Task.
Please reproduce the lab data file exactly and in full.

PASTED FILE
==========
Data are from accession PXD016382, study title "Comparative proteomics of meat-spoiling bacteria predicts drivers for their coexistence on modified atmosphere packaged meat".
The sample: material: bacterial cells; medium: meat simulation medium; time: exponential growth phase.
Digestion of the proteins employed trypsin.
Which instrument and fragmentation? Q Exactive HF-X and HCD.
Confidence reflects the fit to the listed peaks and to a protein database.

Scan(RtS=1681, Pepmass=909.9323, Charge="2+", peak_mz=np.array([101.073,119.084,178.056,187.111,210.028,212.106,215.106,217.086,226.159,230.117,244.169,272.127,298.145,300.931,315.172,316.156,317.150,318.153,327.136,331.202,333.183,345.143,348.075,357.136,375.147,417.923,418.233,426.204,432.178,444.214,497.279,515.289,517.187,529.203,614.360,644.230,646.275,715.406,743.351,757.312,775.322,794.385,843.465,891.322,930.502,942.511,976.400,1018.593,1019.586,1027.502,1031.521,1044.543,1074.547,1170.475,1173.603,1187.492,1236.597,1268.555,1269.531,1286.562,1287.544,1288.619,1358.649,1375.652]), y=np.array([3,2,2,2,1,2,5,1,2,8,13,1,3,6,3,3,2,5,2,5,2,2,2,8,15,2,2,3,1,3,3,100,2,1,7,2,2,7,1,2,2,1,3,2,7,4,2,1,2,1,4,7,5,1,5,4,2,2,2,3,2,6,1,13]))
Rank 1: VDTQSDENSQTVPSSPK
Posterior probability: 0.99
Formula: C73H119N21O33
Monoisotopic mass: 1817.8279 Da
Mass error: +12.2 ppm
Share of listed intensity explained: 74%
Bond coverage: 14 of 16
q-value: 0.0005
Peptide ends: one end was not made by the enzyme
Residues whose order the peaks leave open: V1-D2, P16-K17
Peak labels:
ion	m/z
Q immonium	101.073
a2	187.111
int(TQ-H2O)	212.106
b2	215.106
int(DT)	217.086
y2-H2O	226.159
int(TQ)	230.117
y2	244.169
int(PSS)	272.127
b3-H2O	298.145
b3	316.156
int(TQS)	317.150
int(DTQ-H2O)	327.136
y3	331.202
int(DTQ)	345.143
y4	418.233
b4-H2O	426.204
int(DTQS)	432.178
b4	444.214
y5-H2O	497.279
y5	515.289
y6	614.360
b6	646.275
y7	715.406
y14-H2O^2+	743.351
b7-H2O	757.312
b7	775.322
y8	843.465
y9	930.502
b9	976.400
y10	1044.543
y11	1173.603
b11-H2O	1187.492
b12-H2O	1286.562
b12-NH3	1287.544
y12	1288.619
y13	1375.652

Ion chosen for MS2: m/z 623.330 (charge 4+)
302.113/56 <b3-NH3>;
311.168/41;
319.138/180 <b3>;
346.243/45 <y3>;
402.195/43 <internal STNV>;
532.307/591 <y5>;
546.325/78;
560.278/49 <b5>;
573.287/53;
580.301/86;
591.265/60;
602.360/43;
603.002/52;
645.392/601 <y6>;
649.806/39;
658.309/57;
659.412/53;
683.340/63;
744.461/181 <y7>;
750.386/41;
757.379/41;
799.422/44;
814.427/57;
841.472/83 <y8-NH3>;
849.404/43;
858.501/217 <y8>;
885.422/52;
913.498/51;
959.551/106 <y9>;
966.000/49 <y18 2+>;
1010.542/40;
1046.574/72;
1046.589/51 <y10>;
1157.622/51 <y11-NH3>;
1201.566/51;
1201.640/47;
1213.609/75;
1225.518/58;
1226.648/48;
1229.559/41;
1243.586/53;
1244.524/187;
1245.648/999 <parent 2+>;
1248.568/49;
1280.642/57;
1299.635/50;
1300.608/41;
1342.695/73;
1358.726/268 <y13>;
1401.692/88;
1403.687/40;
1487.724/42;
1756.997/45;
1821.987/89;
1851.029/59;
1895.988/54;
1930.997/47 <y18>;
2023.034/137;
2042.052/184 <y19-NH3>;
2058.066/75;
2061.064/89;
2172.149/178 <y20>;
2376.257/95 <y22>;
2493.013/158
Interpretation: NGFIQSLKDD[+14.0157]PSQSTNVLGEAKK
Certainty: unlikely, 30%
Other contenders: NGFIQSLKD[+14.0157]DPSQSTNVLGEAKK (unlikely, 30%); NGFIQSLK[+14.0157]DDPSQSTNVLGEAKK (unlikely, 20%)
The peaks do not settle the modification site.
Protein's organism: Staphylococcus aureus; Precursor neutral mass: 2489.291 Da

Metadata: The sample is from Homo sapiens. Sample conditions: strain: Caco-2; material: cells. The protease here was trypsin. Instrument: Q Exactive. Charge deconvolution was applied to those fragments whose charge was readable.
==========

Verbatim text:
Data are from accession PXD016382, study title "Comparative proteomics of meat-spoiling bacteria predicts drivers for their coexistence on modified atmosphere packaged meat".
The sample: material: bacterial cells; medium: meat simulation medium; time: exponential growth phase.
Digestion of the proteins employed trypsin.
Which instrument and fragmentation? Q Exactive HF-X and HCD.
Confidence reflects the fit to the listed peaks and to a protein database.

Scan(RtS=1681, Pepmass=909.9323, Charge="2+", peak_mz=np.array([101.073,119.084,178.056,187.111,210.028,212.106,215.106,217.086,226.159,230.117,244.169,272.127,298.145,300.931,315.172,316.156,317.150,318.153,327.136,331.202,333.183,345.143,348.075,357.136,375.147,417.923,418.233,426.204,432.178,444.214,497.279,515.289,517.187,529.203,614.360,644.230,646.275,715.406,743.351,757.312,775.322,794.385,843.465,891.322,930.502,942.511,976.400,1018.593,1019.586,1027.502,1031.521,1044.543,1074.547,1170.475,1173.603,1187.492,1236.597,1268.555,1269.531,1286.562,1287.544,1288.619,1358.649,1375.652]), y=np.array([3,2,2,2,1,2,5,1,2,8,13,1,3,6,3,3,2,5,2,5,2,2,2,8,15,2,2,3,1,3,3,100,2,1,7,2,2,7,1,2,2,1,3,2,7,4,2,1,2,1,4,7,5,1,5,4,2,2,2,3,2,6,1,13]))
Rank 1: VDTQSDENSQTVPSSPK
Posterior probability: 0.99
Formula: C73H119N21O33
Monoisotopic mass: 1817.8279 Da
Mass error: +12.2 ppm
Share of listed intensity explained: 74%
Bond coverage: 14 of 16
q-value: 0.0005
Peptide ends: one end was not made by the enzyme
Residues whose order the peaks leave open: V1-D2, P16-K17
Peak labels:
ion	m/z
Q immonium	101.073
a2	187.111
int(TQ-H2O)	212.106
b2	215.106
int(DT)	217.086
y2-H2O	226.159
int(TQ)	230.117
y2	244.169
int(PSS)	272.127
b3-H2O	298.145
b3	316.156
int(TQS)	317.150
int(DTQ-H2O)	327.136
y3	331.202
int(DTQ)	345.143
y4	418.233
b4-H2O	426.204
int(DTQS)	432.178
b4	444.214
y5-H2O	497.279
y5	515.289
y6	614.360
b6	646.275
y7	715.406
y14-H2O^2+	743.351
b7-H2O	757.312
b7	775.322
y8	843.465
y9	930.502
b9	976.400
y10	1044.543
y11	1173.603
b11-H2O	1187.492
b12-H2O	1286.562
b12-NH3	1287.544
y12	1288.619
y13	1375.652

Ion chosen for MS2: m/z 623.330 (charge 4+)
302.113/56 <b3-NH3>;
311.168/41;
319.138/180 <b3>;
346.243/45 <y3>;
402.195/43 <internal STNV>;
532.307/591 <y5>;
546.325/78;
560.278/49 <b5>;
573.287/53;
580.301/86;
591.265/60;
602.360/43;
603.002/52;
645.392/601 <y6>;
649.806/39;
658.309/57;
659.412/53;
683.340/63;
744.461/181 <y7>;
750.386/41;
757.379/41;
799.422/44;
814.427/57;
841.472/83 <y8-NH3>;
849.404/43;
858.501/217 <y8>;
885.422/52;
913.498/51;
959.551/106 <y9>;
966.000/49 <y18 2+>;
1010.542/40;
1046.574/72;
1046.589/51 <y10>;
1157.622/51 <y11-NH3>;
1201.566/51;
1201.640/47;
1213.609/75;
1225.518/58;
1226.648/48;
1229.559/41;
1243.586/53;
1244.524/187;
1245.648/999 <parent 2+>;
1248.568/49;
1280.642/57;
1299.635/50;
1300.608/41;
1342.695/73;
1358.726/268 <y13>;
1401.692/88;
1403.687/40;
1487.724/42;
1756.997/45;
1821.987/89;
1851.029/59;
1895.988/54;
1930.997/47 <y18>;
2023.034/137;
2042.052/184 <y19-NH3>;
2058.066/75;
2061.064/89;
2172.149/178 <y20>;
2376.257/95 <y22>;
2493.013/158
Interpretation: NGFIQSLKDD[+14.0157]PSQSTNVLGEAKK
Certainty: unlikely, 30%
Other contenders: NGFIQSLKD[+14.0157]DPSQSTNVLGEAKK (unlikely, 30%); NGFIQSLK[+14.0157]DDPSQSTNVLGEAKK (unlikely, 20%)
The peaks do not settle the modification site.
Protein's organism: Staphylococcus aureus; Precursor neutral mass: 2489.291 Da

Metadata: The sample is from Homo sapiens. Sample conditions: strain: Caco-2; material: cells. The protease here was trypsin. Instrument: Q Exactive. Charge deconvolution was applied to those fragments whose charge was readable.